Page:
This year was a mixed bag. I spent less money per flight hour, but I also flew a lot less—only 53 hours in my logbook this year. However, I had many opportunities to do different types of flying.
The year started out on a high note, with earning my commercial pilot certificate in January. In April, I had the opportunity to race in AOPA’s Road and Runway Rally, driving a Smartcar and flying AOPA’s 2010 Sweepstakes Fun to Fly Remos GX from Maryland to Florida for Sun ‘n Fun. The highlight? Opening the show April 13 with a low pass. I experienced flight in a couple of new aircraft—a Helio Courier and a hot air balloon.
But the year also brought my most difficult moment in aviation, the death of my boss Chris O’Callaghan. Chris was killed in a midair collision during a soaring competition in Texas in August. (See AOPA’s tribute to Chris). Losing someone I had worked with for two years and saw more often than my family was extremely painful. In addition to the personal loss, the fact that he was a fellow pilot and was killed in an aircraft accident made the situation even more difficult. The first few weeks after the accident, I lost all interest in flying. When I would force myself to fly, I would get nervous if more than one aircraft was in the traffic pattern at once. However, I continued to go flying, whether with my father or with my friend and flight instructor I worked with to earn the commercial certificate, until I once again felt comfortable in an aircraft. I knew it was what Chris would have wanted.
After that, I tried to honor Chris in my own way by taking others up for their first flight in a general aviation aircraft (Chris was very passionate about introducing people to aviation). Sharing the gift of flight—with a sixth grader, my grandmother, and a nonpilot coworker—helped to bring back the joy of flying.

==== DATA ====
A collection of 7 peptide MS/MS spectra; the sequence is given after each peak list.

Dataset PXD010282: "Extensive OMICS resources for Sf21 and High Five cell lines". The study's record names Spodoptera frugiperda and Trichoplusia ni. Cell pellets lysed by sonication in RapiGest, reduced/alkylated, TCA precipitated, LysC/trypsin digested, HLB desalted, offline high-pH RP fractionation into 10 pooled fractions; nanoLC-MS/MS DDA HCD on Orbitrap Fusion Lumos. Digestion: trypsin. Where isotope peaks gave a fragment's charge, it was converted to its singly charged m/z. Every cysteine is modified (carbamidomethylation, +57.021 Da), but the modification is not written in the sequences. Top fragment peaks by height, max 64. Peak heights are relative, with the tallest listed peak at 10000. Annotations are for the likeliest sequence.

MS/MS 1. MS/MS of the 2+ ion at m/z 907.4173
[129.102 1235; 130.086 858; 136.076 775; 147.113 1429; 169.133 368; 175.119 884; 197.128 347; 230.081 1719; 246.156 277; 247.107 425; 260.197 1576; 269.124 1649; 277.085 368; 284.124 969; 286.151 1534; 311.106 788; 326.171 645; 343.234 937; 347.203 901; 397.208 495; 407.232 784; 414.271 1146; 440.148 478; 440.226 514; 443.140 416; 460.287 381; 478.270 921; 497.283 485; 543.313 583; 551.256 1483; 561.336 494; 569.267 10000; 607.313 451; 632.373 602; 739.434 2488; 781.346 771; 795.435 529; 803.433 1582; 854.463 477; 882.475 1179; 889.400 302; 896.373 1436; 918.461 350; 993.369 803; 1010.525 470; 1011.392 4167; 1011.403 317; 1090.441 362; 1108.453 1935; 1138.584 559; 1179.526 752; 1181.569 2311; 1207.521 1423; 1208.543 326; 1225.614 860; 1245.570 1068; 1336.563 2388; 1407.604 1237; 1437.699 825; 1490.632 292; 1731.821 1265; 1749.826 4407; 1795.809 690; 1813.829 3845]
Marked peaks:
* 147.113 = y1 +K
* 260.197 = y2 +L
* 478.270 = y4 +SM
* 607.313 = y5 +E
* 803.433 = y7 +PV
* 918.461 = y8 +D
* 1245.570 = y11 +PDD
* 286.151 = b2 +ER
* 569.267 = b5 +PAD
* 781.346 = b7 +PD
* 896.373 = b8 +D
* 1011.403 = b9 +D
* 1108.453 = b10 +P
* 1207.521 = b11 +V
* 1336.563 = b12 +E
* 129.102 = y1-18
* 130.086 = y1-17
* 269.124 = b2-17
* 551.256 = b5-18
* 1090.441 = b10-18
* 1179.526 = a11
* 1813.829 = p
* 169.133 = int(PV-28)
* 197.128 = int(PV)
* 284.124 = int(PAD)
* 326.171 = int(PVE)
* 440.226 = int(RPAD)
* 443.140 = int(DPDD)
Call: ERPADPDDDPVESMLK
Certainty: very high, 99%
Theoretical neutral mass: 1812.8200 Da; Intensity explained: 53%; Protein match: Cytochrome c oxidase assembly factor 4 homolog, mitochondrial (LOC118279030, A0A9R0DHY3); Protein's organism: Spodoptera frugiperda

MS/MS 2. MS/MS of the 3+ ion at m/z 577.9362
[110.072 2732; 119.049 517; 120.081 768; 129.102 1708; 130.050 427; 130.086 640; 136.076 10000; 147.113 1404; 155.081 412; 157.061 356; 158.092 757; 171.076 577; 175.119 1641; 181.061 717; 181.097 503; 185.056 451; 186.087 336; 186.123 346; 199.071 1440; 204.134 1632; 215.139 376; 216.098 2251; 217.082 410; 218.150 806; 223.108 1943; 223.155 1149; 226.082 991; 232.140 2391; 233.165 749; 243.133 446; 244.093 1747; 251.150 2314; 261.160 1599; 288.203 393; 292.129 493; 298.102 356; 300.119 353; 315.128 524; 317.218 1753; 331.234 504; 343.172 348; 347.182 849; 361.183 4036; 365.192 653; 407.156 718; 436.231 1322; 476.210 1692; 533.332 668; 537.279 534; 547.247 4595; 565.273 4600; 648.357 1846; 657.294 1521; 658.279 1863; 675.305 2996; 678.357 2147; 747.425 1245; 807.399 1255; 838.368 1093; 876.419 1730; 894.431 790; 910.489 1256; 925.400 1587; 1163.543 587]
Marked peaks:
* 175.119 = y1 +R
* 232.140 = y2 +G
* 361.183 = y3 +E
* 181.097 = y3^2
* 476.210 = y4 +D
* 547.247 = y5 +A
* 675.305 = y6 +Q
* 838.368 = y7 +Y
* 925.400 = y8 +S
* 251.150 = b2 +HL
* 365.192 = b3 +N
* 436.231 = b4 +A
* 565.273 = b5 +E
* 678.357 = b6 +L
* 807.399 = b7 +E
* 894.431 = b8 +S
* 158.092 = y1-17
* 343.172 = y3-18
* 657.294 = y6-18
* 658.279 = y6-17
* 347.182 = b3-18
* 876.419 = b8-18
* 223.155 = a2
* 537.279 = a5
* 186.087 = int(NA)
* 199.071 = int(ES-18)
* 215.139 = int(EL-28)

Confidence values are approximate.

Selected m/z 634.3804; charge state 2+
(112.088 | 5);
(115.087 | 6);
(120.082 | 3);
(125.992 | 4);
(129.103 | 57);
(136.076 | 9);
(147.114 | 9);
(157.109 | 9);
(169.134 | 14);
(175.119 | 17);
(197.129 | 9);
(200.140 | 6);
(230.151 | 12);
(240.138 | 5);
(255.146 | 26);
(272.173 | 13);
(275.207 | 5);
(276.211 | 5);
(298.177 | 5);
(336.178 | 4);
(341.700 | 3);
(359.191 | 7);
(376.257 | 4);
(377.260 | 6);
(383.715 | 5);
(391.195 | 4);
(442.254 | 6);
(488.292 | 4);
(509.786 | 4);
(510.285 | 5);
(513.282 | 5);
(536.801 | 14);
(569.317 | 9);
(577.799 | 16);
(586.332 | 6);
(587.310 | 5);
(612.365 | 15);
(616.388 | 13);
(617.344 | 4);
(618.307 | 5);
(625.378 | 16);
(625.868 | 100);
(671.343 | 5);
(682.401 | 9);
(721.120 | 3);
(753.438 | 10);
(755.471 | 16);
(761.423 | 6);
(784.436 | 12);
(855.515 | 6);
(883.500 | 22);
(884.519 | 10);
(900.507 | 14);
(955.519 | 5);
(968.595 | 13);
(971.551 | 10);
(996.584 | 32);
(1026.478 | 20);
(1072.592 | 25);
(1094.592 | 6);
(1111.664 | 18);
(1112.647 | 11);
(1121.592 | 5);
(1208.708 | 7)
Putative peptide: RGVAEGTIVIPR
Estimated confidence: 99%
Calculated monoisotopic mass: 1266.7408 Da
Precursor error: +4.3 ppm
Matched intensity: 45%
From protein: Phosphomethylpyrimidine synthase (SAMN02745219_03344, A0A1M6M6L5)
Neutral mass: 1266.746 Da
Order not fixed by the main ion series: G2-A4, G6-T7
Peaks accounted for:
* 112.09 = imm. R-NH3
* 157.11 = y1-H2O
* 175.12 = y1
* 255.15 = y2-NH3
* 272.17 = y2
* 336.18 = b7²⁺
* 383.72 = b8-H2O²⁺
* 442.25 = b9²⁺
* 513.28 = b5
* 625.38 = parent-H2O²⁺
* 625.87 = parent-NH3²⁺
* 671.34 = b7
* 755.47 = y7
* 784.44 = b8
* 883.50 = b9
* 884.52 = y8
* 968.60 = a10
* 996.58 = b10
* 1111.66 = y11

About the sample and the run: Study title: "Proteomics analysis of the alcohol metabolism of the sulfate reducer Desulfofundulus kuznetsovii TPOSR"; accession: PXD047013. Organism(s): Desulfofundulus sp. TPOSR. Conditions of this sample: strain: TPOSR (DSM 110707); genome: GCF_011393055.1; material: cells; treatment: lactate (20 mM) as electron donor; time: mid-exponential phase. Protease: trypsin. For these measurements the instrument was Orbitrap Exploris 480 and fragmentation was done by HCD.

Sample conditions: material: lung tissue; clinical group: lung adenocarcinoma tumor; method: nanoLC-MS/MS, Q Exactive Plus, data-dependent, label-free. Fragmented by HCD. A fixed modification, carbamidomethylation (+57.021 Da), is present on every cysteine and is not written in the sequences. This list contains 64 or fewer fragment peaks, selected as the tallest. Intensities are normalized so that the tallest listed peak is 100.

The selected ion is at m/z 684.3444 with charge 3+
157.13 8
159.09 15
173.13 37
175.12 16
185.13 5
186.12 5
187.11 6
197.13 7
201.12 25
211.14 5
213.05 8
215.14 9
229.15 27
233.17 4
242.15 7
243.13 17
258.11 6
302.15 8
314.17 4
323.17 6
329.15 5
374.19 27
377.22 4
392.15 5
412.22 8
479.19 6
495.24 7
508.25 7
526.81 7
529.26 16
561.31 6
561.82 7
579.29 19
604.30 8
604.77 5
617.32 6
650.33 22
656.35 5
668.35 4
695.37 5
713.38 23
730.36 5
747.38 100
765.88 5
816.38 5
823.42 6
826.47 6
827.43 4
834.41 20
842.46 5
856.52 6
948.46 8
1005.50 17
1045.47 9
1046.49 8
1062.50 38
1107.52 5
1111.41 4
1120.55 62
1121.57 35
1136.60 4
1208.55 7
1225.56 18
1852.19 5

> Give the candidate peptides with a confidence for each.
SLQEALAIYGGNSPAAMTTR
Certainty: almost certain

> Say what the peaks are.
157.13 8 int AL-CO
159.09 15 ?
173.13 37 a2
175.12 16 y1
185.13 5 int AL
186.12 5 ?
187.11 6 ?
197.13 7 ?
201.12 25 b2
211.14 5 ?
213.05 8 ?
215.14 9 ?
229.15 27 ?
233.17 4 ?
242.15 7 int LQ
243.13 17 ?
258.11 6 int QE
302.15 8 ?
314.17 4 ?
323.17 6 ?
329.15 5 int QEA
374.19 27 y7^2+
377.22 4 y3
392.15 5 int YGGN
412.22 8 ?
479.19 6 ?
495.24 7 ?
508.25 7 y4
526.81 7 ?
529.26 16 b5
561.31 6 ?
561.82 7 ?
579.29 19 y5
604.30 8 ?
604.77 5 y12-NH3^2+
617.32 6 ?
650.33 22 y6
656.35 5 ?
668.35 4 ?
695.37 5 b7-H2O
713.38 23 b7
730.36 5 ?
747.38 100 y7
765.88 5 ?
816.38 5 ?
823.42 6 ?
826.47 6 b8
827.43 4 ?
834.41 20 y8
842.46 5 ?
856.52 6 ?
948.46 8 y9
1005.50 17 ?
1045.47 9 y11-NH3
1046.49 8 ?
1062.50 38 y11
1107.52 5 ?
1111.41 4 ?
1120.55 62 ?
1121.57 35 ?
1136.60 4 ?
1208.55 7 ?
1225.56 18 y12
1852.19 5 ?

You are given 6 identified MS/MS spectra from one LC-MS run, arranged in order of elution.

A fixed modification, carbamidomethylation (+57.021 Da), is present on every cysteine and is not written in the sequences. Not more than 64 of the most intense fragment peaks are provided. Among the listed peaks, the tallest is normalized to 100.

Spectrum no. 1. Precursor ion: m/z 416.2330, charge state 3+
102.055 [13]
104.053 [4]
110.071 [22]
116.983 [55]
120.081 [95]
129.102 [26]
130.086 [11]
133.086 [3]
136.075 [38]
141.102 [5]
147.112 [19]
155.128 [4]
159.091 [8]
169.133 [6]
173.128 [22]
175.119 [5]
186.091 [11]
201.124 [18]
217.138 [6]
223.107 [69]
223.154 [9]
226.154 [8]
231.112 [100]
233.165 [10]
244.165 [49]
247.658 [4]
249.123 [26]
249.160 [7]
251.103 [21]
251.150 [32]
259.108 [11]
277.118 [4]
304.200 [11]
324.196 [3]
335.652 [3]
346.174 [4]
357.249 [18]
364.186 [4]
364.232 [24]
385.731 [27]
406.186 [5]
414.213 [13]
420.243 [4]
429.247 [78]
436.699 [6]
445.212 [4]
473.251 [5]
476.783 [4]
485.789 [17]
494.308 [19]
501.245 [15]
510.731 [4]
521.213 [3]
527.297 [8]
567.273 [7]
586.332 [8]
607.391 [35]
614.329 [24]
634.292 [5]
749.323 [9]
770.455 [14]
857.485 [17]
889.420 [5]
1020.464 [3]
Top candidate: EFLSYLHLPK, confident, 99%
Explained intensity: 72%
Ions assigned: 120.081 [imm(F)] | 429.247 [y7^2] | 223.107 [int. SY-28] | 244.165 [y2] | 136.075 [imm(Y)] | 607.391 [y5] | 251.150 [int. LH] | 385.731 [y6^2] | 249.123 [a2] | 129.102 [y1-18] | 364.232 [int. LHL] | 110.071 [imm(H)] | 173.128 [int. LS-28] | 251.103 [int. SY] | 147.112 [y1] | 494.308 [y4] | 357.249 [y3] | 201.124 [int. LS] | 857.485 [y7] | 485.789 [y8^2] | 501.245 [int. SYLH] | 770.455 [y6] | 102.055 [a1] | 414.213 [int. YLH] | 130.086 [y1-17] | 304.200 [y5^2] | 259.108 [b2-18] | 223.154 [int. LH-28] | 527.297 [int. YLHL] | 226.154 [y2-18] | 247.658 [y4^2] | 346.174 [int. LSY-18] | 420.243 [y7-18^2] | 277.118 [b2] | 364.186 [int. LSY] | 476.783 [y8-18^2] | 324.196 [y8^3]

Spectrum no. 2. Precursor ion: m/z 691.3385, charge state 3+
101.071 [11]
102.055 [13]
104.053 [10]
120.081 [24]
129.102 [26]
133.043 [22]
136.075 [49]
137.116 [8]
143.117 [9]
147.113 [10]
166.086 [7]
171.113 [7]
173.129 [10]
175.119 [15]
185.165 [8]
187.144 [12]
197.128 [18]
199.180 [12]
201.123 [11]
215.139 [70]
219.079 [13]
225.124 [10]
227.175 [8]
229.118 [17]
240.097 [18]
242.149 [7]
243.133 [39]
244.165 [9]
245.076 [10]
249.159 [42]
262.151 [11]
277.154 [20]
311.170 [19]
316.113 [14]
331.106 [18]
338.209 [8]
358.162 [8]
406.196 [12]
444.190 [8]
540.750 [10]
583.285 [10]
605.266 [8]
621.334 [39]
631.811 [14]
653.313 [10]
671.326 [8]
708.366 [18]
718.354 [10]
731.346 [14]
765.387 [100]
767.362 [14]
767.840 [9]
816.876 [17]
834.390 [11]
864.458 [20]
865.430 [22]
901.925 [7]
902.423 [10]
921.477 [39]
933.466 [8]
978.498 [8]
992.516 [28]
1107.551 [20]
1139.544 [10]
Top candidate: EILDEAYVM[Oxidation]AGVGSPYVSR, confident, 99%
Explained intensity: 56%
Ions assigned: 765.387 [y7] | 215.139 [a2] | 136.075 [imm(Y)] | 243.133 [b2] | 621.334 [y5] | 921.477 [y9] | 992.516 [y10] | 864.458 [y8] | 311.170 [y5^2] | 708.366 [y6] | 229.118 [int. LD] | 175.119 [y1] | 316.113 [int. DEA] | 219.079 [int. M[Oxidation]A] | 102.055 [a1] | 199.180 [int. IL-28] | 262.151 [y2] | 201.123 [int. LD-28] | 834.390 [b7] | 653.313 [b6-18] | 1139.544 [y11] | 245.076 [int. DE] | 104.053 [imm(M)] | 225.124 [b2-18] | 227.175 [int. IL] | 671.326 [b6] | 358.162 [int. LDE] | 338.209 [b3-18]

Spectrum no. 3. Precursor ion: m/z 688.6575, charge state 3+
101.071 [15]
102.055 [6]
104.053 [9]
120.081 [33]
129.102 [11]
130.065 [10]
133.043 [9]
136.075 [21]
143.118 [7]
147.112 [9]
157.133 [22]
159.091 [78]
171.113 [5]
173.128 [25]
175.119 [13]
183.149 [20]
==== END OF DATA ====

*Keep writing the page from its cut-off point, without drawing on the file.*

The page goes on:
This fall, I experienced a new high—aerobatics—while working on an upcoming feature for AOPA Pilot. After each of the three lessons—filled with loops, hammerheads, rolls, Immelmans, Cuban eights, snap rolls, spins, and the split-S—I walked away with a grin almost as big as the one I wore after my first solo.
As I reflect on the year, I can’t help but look forward. I’m already planning for the challenges I hope to face next year.
Loops and rolls have proven so enticing that I want to work toward my tailwheel endorsement and sharpen my aerobatic maneuvers so that I can rent the Citabria and introduce some fellow friends and pilots to aerobatic flight.
I also plan to earn my flight instructor certificate next year. The first step—passing the Fundamentals of Instructing written exam—is already complete. My hat goes off to all of you flight instructors out there. I’ve been lucky to work with professional instructors who inspired me to go further in aviation, and I plan to work my tail off to make sure I do just as well for my future students.
What were your highs and lows in aviation this year? What are your aviation-related end-of-year traditions? And most importantly, what do you hope to add to your logbook in 2011?